The favoured prey of Asterix and Obelix is making a comeback in warrior diets. High in protein and low in fat, wild boar is the european equivalent of the elk meat finding its way into the recipes of top US nutritionists like Mike Dolce of The Dolce Diet fame. And unlike other ‘exotic’ meats the taste doesn’t disappoint – it’s nutty and rich like game, quite distinct from pork or chicken.

Sus scorfa began to disappear from the UK in the 13th Century and are thought to have been extinct on these shores since the late 1500s. They returned in the 1980s when enterprising farmers began raising unusual livestock like ostrich to cater for the fine dining explosion. 

But a boar is not reared for captivity, and many escaped to create semi-mythical enclaves in The Weald, thirty miles south of London, and The Forest of Dean in the West Country.

More boar are thought to have been re-introduced to the British countryside unofficially, by a mysterious organisation akin to a cross between the animal rights movement and the druids. This group released 60 animals into the Forest of Dean in 2004, where they bred with the existing population to the extent that the ‘sounders’ there, to use the official name for a group of boar, are now a tourist attraction. The boar are officially classified as dangerous animals, and will noisily attack dogs who come too close. 

Heavyweight boxer Tyson Fury is a big fan, and cited his appetite for eating un-castrated wild boar against a positive steroid test result.

Specialist British boar farmers such as The Cotswolds’ Real Boar Company (therealboar.co.uk) and suppliers such as The Wild Meat Company (wildmeat.co.uk) supply cuts ranging from roasting joints and steaks to the boar salami you’ll breakfast on when on holiday in the balearics. 

Or you can use our two quick wild boar steak recipes right here…

Wild boar steaks from  Wild Meat Company ,  stone chopping board  by Tom Dixon

Wild boar steaks from Wild Meat Company, stone chopping board by Tom Dixon

Wild Boar Steaks with Heritage Beetroot and Cumin Seeds


Two wild boar steaks

Oil – we use Good Hemp Oil

Heritage beetroot

Cumin seeds 

Chives, chopped

Salt, pepper and butter

And how to cook them:

Boil cook the beetroot for around 30 minutes depending on size.

Heat up two tablespoons of the oil in a frying pan and whack the steaks in for ten minutes, turning regularly.

While they’re cooking, take the beets out of the pan and slide their skins off. Cut them into wedges.

Take the steaks out after ten minutes as instructed and put them to one side. Add another tablespoon of oil and a knob of butter to the pan, let it heat up and put the beetroot wedges in.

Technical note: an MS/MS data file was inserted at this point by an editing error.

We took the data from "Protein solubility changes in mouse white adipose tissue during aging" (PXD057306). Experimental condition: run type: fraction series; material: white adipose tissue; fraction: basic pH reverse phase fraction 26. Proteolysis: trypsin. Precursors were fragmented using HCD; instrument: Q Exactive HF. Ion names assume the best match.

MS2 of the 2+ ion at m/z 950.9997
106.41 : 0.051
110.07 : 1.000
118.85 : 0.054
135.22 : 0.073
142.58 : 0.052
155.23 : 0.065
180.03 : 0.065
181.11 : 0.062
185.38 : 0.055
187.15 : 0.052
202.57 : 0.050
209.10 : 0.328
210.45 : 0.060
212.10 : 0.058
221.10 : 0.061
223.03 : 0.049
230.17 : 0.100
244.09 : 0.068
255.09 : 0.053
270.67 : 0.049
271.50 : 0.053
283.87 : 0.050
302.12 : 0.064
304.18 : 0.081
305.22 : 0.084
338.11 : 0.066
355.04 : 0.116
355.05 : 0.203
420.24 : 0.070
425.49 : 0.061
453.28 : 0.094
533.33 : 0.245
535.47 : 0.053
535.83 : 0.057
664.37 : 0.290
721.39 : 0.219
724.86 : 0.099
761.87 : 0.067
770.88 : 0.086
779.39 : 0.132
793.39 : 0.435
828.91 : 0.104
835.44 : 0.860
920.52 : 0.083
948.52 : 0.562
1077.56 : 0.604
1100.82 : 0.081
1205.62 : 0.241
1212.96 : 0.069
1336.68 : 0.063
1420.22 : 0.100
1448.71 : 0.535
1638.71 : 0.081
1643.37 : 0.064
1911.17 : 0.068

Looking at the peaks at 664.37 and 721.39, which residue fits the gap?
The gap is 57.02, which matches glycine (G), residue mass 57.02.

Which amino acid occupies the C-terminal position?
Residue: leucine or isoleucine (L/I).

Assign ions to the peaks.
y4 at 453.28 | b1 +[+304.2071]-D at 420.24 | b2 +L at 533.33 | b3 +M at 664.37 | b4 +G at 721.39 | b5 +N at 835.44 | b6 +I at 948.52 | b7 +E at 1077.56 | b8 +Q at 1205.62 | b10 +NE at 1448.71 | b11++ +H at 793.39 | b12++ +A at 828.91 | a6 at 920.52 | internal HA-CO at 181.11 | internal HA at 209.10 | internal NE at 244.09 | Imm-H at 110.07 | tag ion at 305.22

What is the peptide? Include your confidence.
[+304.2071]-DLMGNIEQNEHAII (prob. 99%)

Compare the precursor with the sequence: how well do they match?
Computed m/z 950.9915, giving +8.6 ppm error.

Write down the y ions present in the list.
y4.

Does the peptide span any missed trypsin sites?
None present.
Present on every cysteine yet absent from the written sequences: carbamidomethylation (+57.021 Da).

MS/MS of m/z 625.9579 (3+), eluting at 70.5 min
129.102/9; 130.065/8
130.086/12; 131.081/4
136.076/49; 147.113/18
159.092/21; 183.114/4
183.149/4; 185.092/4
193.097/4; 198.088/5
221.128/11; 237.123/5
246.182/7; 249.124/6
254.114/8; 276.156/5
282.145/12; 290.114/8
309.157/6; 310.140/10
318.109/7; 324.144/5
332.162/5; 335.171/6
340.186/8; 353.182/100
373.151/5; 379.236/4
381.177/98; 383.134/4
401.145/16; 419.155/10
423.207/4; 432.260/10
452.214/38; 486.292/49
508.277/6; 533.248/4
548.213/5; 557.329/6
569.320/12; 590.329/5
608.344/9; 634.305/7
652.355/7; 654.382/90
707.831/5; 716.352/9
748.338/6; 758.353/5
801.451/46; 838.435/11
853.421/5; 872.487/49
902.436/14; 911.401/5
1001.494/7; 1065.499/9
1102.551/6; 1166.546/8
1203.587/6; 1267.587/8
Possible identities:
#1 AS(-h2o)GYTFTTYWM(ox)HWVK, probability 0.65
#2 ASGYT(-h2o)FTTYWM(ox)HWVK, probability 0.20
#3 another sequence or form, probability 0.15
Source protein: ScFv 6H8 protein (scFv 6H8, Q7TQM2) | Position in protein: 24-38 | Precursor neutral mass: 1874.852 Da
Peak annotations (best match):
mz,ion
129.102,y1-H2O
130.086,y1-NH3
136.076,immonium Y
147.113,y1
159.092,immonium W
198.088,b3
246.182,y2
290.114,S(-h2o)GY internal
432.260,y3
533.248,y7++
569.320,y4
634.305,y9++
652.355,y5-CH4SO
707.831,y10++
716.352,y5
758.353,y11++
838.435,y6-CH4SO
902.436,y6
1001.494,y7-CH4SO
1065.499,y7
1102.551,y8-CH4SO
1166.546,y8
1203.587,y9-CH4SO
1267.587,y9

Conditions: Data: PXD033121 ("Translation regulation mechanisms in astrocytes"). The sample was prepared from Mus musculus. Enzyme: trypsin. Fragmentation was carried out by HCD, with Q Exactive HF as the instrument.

Fry the wedges for five minutes then sprinkle in a small handful of cumin seeds. Fry for another five minutes.

To serve, put the beetroot on a serving dish, slice the boar, and place the meat on top. Sprinkle a handful of chopped fresh chives on top.

Our people at local wine merchant In Vino Veritas recommended a New Zealand Pinot Noir to accompany, Millton La Cote 2015.


Wild Boar Steak and Blueberry Sauce


Two wild boar steaks

Red kale

Wild mustard garnish

Two shallots, finely chopped

One garlic clove, mashed or finely chopped

Half a cup of blueberries (Americans can use huckleberries)

Half a cup of red wine

A teaspoon of fresh rosemary, minced

Sea salt, pepper, vinegar, sugar to taste

And how to cook them:

Finely chop up the shallots. Warm up some olive oil in a frying pan and sizzle the shallots until brown around the edges – should take about five minutes.

When the onions are done, take the pan off the heat and scoop all the onions up into a little bowl.

Wipe that pan down or use a fresh one for the boar steaks. Use olive oil again; sear them for just a couple of minutes either side. It’s a lean meat, so it’ll get very dry if you over-do it.

When the steaks are done, move them to a chopping board. Put the onions and the garlic in with the boar steaks’ cooking juices.

Sprinkle some salt (pref posh salt, EG pink Himalayan) in. Add the wine, let it heat up, and add the blueberries. Cook for two minutes max.

Add half a tablespoon of vinegar plus more salt and pepper. Test it and add sugar as necessary if it’s too sharp – just a teaspoon or so at a time.

Veg-wise we steamed some red kale. Get rid of the thickest bit of the stem, or all of it if you’re not down with stems. Red kale is high in calcium, vitamins A, C and K, lutein and xeaxanthin, so it’s superb for your bones, skin and eyes.

Garnish the wild boar with organic wild mustard (hey, it was on special offer) and serve it all up.

If you’re a drinker – our local wine merchant at In Vino Veritas, Walthamstow recommended a pinot noir, preferably from Burgundy, so we went for the Chateau de Santenay Mercurey 2013. Any red wine will do for the sauce, of course.

Steve Beale